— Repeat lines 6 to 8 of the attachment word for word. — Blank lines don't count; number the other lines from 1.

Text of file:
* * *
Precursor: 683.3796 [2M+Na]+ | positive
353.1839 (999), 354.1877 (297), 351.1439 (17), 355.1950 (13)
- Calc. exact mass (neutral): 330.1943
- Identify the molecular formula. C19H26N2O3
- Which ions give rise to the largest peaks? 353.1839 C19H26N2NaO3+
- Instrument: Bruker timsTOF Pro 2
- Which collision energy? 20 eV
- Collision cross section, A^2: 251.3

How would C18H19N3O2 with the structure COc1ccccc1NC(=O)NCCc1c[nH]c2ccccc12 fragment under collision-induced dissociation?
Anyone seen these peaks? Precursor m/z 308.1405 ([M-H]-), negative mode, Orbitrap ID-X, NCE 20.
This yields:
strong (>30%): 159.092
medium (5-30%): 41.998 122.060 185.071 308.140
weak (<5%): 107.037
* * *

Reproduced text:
- Instrument: Bruker timsTOF Pro 2
- Which collision energy? 20 eV
- Collision cross section, A^2: 251.3